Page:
These conferences, sponsored by the ACE sparked global discussion and scholarly investigation into the integral role of the arts in economic development. Slowly, over time, the focus of discussion at these conferences, naturally evolved towards data-based analysis of the arts and culture, which gave rise to the development of various econometric modelling techniques as well as alternative methods for quantifying the true value of creative arts, heritage, and culture.
By the early 90s, ACE membership had expanded considerably, and the Journal of Cultural Economics similarly had begun to achieve greater recognition within the academic community. These achievements prompted great changes for both. Influential members of the ACE, including David Throsby, Ruth Towse, Mark Schuster and Dick Netzer, worked diligently to both develop an official constitution for the ACE as well as establish a formal editorial board for the Journal of Cultural Economics. By 1992, their efforts had paid off and the ACE was now governed by a newly elected executive board and President. It was around this time also, that the ACE was renamed the Association for Cultural Economics International (ACEI), in recognition of its growing international focus and spread.
In 1993, the Journal of Cultural Economics was purchased by Kluwer Academic Publishers. The newly elected president of the ACEI, Dick Netzer facilitated the transfer of ownership and secured an agreement between Kluwer and the ACEI, which gave ACEI members automatic subscription to the journal, as part of their membership. This agreement established the Journal of Cultural Economics as the official journal of the ACEI. In 2005, Kluwer was taken over by Springer and to this day, Springer remains the publisher of the Journal of Cultural Economics.
The transformation of the Journal of Cultural Economics into a reputable academic journal, along with transformation of the association itself into a globally recognized scholarly society, paved the way for cultural economics to be given an official classification within economic literature. Specifically, in 1993, the Journal of Economic Literature invited prominent cultural economist, David Throsby to write an article about cultural economics. This article, titled “The Production and Consumption of the Arts: A View of Cultural Economics,” was published by the Journal of Economic Literature in 1994 and established the field of cultural economics as a distinct and unique subdivision within economic literature, with the classification Z1 in the JEL’s classification system for economics.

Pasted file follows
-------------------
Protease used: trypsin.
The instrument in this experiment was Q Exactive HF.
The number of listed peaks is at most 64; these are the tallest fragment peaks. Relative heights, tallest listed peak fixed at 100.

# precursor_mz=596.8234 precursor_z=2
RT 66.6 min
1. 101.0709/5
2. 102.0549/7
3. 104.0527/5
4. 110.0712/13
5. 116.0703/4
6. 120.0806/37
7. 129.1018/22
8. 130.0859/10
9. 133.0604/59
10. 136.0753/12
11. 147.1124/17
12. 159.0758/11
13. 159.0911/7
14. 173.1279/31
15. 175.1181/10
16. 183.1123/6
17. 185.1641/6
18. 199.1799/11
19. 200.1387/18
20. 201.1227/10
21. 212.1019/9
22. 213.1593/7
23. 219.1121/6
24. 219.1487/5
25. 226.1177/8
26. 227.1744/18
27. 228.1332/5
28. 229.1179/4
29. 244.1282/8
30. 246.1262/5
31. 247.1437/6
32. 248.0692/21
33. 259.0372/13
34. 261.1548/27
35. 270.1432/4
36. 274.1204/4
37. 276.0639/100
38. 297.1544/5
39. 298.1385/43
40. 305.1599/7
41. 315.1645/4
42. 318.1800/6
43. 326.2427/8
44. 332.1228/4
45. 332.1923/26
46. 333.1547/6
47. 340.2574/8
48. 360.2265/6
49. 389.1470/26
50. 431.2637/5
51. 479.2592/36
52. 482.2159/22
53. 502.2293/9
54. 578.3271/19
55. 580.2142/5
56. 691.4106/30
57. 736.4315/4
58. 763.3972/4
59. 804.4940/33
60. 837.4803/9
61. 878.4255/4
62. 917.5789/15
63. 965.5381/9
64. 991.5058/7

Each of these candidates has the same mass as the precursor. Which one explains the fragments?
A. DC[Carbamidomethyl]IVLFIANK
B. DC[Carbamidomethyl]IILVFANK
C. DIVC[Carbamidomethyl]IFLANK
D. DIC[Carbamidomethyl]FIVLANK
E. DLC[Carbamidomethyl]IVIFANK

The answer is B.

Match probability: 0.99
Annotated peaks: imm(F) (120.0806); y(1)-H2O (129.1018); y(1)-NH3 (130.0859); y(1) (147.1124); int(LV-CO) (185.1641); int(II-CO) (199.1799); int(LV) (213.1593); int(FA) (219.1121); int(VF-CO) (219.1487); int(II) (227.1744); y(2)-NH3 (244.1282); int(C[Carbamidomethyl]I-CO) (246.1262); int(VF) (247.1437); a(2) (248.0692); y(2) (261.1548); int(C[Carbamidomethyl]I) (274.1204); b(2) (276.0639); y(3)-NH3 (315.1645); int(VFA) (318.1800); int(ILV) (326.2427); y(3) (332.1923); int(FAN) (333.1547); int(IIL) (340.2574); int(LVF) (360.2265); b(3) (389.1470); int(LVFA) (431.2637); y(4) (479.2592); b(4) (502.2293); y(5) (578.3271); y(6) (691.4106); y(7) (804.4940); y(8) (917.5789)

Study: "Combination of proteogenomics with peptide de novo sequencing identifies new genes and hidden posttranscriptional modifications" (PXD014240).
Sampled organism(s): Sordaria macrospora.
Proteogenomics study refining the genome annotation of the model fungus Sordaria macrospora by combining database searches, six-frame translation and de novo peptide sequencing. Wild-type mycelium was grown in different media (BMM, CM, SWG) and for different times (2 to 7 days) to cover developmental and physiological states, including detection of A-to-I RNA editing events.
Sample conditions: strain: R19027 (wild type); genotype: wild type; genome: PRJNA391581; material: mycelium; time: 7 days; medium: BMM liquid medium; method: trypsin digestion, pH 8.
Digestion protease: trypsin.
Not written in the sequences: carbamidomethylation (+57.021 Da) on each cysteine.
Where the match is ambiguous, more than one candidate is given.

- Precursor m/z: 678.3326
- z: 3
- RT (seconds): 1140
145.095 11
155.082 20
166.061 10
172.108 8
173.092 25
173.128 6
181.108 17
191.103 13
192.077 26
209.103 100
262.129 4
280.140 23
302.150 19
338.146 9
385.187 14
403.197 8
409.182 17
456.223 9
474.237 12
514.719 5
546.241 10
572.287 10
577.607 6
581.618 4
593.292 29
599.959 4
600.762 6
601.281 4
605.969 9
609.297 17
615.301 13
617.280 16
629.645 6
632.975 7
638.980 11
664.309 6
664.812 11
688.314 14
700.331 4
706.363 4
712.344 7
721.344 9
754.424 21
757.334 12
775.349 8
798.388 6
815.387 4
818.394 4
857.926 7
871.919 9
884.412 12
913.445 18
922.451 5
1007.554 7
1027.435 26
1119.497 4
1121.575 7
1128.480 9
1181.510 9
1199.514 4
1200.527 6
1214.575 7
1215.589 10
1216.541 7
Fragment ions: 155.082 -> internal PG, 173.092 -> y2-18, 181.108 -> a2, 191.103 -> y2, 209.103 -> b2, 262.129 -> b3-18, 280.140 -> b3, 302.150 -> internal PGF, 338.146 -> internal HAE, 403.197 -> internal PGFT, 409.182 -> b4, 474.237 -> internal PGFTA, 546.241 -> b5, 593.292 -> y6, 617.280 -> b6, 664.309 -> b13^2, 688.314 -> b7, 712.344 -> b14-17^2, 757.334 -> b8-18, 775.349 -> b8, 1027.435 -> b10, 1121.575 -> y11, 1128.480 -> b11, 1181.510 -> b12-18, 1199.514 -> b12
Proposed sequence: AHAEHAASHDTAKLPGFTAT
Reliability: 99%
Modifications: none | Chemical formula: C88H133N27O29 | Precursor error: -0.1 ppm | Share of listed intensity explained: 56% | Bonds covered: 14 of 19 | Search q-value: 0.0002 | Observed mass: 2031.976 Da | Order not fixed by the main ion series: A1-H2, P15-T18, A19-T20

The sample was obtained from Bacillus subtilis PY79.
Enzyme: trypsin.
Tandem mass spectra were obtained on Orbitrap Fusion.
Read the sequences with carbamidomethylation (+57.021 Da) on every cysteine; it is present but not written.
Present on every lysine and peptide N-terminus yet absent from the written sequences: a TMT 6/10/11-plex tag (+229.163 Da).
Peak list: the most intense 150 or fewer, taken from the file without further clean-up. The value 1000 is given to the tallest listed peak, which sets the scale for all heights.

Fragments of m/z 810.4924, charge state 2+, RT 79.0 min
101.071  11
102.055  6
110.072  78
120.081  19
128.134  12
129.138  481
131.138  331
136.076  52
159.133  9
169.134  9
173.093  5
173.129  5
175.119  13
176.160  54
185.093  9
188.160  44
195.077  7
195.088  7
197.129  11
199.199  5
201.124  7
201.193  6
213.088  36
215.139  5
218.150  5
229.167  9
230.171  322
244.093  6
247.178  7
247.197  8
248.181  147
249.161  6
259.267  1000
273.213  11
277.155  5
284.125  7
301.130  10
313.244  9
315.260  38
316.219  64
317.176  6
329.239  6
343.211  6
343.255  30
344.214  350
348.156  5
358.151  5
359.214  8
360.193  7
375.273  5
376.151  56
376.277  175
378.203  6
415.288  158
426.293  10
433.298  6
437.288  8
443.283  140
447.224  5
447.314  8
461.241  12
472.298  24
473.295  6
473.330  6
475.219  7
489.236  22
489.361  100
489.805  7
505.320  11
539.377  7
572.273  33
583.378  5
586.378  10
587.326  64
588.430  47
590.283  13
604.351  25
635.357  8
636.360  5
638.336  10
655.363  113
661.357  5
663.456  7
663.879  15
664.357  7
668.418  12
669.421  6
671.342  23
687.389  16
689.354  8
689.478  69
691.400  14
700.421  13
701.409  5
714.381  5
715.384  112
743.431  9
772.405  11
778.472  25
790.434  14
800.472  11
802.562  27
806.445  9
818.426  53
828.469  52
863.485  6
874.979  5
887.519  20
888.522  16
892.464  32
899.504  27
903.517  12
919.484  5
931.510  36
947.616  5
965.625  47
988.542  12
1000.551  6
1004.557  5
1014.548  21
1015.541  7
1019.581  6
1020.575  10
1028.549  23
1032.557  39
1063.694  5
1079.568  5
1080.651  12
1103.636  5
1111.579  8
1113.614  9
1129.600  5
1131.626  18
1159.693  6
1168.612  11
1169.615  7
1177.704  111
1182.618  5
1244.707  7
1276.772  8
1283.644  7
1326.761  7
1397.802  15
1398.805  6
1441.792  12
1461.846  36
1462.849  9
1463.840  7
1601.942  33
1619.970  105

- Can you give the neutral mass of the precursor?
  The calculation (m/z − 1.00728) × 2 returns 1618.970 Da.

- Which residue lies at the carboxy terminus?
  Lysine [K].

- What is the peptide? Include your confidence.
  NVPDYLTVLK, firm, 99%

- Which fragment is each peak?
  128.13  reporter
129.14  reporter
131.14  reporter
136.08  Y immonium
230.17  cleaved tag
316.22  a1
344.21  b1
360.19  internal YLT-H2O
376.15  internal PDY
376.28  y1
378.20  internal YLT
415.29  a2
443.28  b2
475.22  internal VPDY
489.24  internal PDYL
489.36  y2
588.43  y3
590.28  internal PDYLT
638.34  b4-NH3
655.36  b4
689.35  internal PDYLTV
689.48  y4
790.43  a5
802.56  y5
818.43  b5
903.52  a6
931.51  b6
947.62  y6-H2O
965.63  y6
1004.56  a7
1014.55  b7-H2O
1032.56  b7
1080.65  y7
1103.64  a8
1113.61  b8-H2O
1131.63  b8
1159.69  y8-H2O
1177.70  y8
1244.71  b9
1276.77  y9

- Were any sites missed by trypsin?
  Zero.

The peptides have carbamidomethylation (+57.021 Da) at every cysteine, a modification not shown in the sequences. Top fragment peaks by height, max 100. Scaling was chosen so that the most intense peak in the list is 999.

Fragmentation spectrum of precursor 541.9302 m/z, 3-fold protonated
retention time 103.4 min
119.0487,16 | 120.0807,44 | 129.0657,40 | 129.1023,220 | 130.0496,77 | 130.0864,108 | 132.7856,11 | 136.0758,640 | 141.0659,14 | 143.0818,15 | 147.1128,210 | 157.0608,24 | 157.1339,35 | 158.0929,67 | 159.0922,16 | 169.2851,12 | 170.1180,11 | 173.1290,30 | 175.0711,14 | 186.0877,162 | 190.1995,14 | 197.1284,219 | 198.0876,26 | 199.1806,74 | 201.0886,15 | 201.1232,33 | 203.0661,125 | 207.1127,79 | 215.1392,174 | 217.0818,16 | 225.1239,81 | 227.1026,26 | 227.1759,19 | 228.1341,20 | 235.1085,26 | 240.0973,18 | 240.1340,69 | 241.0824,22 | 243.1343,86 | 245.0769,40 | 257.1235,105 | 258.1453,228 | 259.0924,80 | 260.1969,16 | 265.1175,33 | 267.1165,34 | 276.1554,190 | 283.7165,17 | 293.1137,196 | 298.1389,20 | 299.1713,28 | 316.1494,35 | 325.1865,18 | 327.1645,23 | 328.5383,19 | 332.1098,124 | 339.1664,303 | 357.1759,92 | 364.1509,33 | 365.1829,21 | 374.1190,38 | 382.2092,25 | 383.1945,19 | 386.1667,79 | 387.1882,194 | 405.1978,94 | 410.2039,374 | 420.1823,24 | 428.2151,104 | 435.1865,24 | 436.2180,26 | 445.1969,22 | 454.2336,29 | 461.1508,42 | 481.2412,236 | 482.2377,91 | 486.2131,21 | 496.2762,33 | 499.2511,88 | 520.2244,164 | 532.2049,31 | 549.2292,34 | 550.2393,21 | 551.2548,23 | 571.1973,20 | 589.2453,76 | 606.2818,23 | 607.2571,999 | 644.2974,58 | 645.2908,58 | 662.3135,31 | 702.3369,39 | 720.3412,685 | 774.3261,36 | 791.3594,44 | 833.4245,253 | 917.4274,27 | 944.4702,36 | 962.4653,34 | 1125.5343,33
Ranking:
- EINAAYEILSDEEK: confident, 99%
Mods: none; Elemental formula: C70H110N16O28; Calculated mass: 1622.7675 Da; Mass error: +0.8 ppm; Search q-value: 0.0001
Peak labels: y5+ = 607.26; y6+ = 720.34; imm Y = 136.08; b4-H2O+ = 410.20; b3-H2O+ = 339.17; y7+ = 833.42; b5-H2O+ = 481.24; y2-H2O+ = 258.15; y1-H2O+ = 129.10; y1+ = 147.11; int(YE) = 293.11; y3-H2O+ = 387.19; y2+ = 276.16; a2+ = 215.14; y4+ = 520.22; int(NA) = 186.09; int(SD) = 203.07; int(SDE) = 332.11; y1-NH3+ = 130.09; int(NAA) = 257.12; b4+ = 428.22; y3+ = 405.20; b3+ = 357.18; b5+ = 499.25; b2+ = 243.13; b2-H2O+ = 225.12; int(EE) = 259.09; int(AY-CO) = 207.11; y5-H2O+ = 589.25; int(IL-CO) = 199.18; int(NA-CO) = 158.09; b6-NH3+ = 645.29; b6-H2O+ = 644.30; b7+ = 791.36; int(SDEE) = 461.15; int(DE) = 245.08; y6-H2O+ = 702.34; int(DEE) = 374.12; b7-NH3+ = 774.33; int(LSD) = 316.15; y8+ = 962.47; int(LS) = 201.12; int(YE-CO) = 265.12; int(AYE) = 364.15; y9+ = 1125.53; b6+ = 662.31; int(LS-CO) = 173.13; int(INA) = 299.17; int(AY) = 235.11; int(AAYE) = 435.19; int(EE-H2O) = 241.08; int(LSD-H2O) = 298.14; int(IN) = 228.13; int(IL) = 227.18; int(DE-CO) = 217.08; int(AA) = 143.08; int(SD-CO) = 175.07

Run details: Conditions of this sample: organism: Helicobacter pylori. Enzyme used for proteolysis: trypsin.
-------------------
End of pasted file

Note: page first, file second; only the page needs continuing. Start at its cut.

From its establishment in 1992, the ACEI, via its biennial conferences, and collaborations with regional associations, has achieved significant developments in the field of cultural economics. These milestones of academic progress can be found in several series of handbooks, including: the two-volume compendium of literature in the field edited in 1997 by Ruth Towse entitled Cultural Economics: the Arts, the Heritage and the Media Industries; the Handbook of Cultural Economics, also edited by Ruth Towse and now in its third edition (edited by Ruth Towse and Trilce Navarrete Hernàndez, 2020); and the two-volumes of the Handbook of the Economics of Art and Culture, edited by Victor Ginsburgh and David Throsby and published in 2006 and 2013.
Additionally, achievements in the field of cultural economics have also contributed to the development of other fields of study. Notably, the model of unbalanced growth, developed by cultural economists, William Baumol, and William Bowen, and discussed in their 1966 publication titled “Performing Arts – The Economic Dilemma,” was adopted and applied to studies of the healthcare industry (as well as other industries where productivity lags occur).
These significant achievements of the ACEI over the years were made possible by the efforts of its many dedicated past presidents, listed below:
Today, the ACEI exists as a membership society with elected officers, an executive board, and an official constitution. The ACEI continues to recommend the appointment of the Editors of the Journal of Cultural Economics and set the academic standard for the field of cultural economics.
In recent times, the ACEI has been instrumental in the achievement of greater collaboration between academics in the fields of cultural economics and public policy (pertaining to the arts). These efforts will no doubt contribute not only towards greater development in academic literature (in these fields) but will also serve to shape a better future for artists everywhere.
Affiliated regional chapters of the ACEI
The Ibero American Network on Cultural Economics
Cultural Economics Related Networks and Research Clusters at Universities Across the Globe
Research in the Economics of the Arts, Culture and Heritage (REACH) at Macquarie University, Australia.
Cultural Economics and Entrepreneurship Research Theme at Erasmus School of History, Culture and Communication at Erasmus University, the Netherlands
Center for Cultural Affairs at Indiana University, United States of AmericaJoin Today